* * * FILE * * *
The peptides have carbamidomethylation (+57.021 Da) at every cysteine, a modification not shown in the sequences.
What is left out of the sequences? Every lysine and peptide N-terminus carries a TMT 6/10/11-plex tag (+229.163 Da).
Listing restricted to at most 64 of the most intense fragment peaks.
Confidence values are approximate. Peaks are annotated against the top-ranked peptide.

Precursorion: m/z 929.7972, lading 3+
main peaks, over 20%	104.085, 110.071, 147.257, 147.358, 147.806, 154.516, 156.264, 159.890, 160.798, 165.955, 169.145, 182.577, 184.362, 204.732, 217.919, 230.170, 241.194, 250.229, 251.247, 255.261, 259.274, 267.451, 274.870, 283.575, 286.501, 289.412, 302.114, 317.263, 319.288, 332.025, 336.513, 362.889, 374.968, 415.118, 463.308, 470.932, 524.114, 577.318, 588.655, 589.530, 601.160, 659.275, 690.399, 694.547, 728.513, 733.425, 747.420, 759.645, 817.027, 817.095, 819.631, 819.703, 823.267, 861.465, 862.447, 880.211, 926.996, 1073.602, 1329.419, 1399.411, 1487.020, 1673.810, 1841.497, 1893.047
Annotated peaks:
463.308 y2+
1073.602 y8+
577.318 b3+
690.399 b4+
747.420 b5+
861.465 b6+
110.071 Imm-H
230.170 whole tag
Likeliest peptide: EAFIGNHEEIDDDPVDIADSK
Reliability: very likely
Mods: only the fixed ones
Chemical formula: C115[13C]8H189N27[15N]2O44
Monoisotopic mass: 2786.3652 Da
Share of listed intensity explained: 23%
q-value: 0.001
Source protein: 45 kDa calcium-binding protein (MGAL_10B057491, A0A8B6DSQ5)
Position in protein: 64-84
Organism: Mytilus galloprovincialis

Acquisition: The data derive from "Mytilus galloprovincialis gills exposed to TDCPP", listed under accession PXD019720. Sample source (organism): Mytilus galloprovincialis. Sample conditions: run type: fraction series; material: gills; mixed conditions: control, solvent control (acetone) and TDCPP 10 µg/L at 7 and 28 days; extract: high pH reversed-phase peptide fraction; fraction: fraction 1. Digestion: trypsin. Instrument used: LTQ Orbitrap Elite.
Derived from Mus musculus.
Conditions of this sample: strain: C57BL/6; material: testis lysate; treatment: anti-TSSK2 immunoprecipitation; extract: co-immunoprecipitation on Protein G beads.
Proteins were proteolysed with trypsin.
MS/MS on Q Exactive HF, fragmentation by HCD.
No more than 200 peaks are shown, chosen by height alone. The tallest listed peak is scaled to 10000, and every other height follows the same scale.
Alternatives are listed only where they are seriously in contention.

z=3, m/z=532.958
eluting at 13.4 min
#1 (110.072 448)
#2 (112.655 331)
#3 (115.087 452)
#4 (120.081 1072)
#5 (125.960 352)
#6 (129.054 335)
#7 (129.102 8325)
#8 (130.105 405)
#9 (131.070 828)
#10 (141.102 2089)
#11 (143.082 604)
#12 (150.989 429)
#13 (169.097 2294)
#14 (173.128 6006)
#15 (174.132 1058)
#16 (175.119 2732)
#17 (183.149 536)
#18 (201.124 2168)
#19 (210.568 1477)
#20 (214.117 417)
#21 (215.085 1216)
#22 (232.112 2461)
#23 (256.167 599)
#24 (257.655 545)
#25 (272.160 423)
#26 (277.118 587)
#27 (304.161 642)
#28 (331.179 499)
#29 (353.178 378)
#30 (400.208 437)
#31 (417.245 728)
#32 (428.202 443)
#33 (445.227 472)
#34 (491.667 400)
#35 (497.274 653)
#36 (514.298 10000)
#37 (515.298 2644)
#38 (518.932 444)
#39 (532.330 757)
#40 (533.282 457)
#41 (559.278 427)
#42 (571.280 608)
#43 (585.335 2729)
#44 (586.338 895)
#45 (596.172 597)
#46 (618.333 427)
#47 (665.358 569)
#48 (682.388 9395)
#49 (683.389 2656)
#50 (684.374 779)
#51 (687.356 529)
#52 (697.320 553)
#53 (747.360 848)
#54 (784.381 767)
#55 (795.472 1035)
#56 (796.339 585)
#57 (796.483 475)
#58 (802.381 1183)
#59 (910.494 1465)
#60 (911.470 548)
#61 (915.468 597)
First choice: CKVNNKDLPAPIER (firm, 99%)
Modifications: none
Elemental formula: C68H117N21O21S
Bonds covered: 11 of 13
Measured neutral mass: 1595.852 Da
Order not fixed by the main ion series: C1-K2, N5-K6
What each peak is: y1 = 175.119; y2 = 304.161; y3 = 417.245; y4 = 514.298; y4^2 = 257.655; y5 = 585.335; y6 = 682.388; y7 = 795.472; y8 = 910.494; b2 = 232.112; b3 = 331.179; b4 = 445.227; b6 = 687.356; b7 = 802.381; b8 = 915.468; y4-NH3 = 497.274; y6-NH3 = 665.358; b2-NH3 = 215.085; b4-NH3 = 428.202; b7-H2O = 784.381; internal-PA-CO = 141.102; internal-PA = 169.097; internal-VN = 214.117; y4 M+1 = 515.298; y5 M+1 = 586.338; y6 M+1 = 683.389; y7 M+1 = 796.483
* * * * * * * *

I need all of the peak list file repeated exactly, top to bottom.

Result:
The peptides have carbamidomethylation (+57.021 Da) at every cysteine, a modification not shown in the sequences.
What is left out of the sequences? Every lysine and peptide N-terminus carries a TMT 6/10/11-plex tag (+229.163 Da).
Listing restricted to at most 64 of the most intense fragment peaks.
Confidence values are approximate. Peaks are annotated against the top-ranked peptide.

Precursorion: m/z 929.7972, lading 3+
main peaks, over 20%	104.085, 110.071, 147.257, 147.358, 147.806, 154.516, 156.264, 159.890, 160.798, 165.955, 169.145, 182.577, 184.362, 204.732, 217.919, 230.170, 241.194, 250.229, 251.247, 255.261, 259.274, 267.451, 274.870, 283.575, 286.501, 289.412, 302.114, 317.263, 319.288, 332.025, 336.513, 362.889, 374.968, 415.118, 463.308, 470.932, 524.114, 577.318, 588.655, 589.530, 601.160, 659.275, 690.399, 694.547, 728.513, 733.425, 747.420, 759.645, 817.027, 817.095, 819.631, 819.703, 823.267, 861.465, 862.447, 880.211, 926.996, 1073.602, 1329.419, 1399.411, 1487.020, 1673.810, 1841.497, 1893.047
Annotated peaks:
463.308 y2+
1073.602 y8+
577.318 b3+
690.399 b4+
747.420 b5+
861.465 b6+
110.071 Imm-H
230.170 whole tag
Likeliest peptide: EAFIGNHEEIDDDPVDIADSK
Reliability: very likely
Mods: only the fixed ones
Chemical formula: C115[13C]8H189N27[15N]2O44
Monoisotopic mass: 2786.3652 Da
Share of listed intensity explained: 23%
q-value: 0.001
Source protein: 45 kDa calcium-binding protein (MGAL_10B057491, A0A8B6DSQ5)
Position in protein: 64-84
Organism: Mytilus galloprovincialis

Acquisition: The data derive from "Mytilus galloprovincialis gills exposed to TDCPP", listed under accession PXD019720. Sample source (organism): Mytilus galloprovincialis. Sample conditions: run type: fraction series; material: gills; mixed conditions: control, solvent control (acetone) and TDCPP 10 µg/L at 7 and 28 days; extract: high pH reversed-phase peptide fraction; fraction: fraction 1. Digestion: trypsin. Instrument used: LTQ Orbitrap Elite.
Derived from Mus musculus.
Conditions of this sample: strain: C57BL/6; material: testis lysate; treatment: anti-TSSK2 immunoprecipitation; extract: co-immunoprecipitation on Protein G beads.
Proteins were proteolysed with trypsin.
MS/MS on Q Exactive HF, fragmentation by HCD.
No more than 200 peaks are shown, chosen by height alone. The tallest listed peak is scaled to 10000, and every other height follows the same scale.
Alternatives are listed only where they are seriously in contention.

z=3, m/z=532.958
eluting at 13.4 min
#1 (110.072 448)
#2 (112.655 331)
#3 (115.087 452)
#4 (120.081 1072)
#5 (125.960 352)
#6 (129.054 335)
#7 (129.102 8325)
#8 (130.105 405)
#9 (131.070 828)
#10 (141.102 2089)
#11 (143.082 604)
#12 (150.989 429)
#13 (169.097 2294)
#14 (173.128 6006)
#15 (174.132 1058)
#16 (175.119 2732)
#17 (183.149 536)
#18 (201.124 2168)
#19 (210.568 1477)
#20 (214.117 417)
#21 (215.085 1216)
#22 (232.112 2461)
#23 (256.167 599)
#24 (257.655 545)
#25 (272.160 423)
#26 (277.118 587)
#27 (304.161 642)
#28 (331.179 499)
#29 (353.178 378)
#30 (400.208 437)
#31 (417.245 728)
#32 (428.202 443)
#33 (445.227 472)
#34 (491.667 400)
#35 (497.274 653)
#36 (514.298 10000)
#37 (515.298 2644)
#38 (518.932 444)
#39 (532.330 757)
#40 (533.282 457)
#41 (559.278 427)
#42 (571.280 608)
#43 (585.335 2729)
#44 (586.338 895)
#45 (596.172 597)
#46 (618.333 427)
#47 (665.358 569)
#48 (682.388 9395)
#49 (683.389 2656)
#50 (684.374 779)
#51 (687.356 529)
#52 (697.320 553)
#53 (747.360 848)
#54 (784.381 767)
#55 (795.472 1035)
#56 (796.339 585)
#57 (796.483 475)
#58 (802.381 1183)
#59 (910.494 1465)
#60 (911.470 548)
#61 (915.468 597)
First choice: CKVNNKDLPAPIER (firm, 99%)
Modifications: none
Elemental formula: C68H117N21O21S
Bonds covered: 11 of 13
Measured neutral mass: 1595.852 Da
Order not fixed by the main ion series: C1-K2, N5-K6
What each peak is: y1 = 175.119; y2 = 304.161; y3 = 417.245; y4 = 514.298; y4^2 = 257.655; y5 = 585.335; y6 = 682.388; y7 = 795.472; y8 = 910.494; b2 = 232.112; b3 = 331.179; b4 = 445.227; b6 = 687.356; b7 = 802.381; b8 = 915.468; y4-NH3 = 497.274; y6-NH3 = 665.358; b2-NH3 = 215.085; b4-NH3 = 428.202; b7-H2O = 784.381; internal-PA-CO = 141.102; internal-PA = 169.097; internal-VN = 214.117; y4 M+1 = 515.298; y5 M+1 = 586.338; y6 M+1 = 683.389; y7 M+1 = 796.483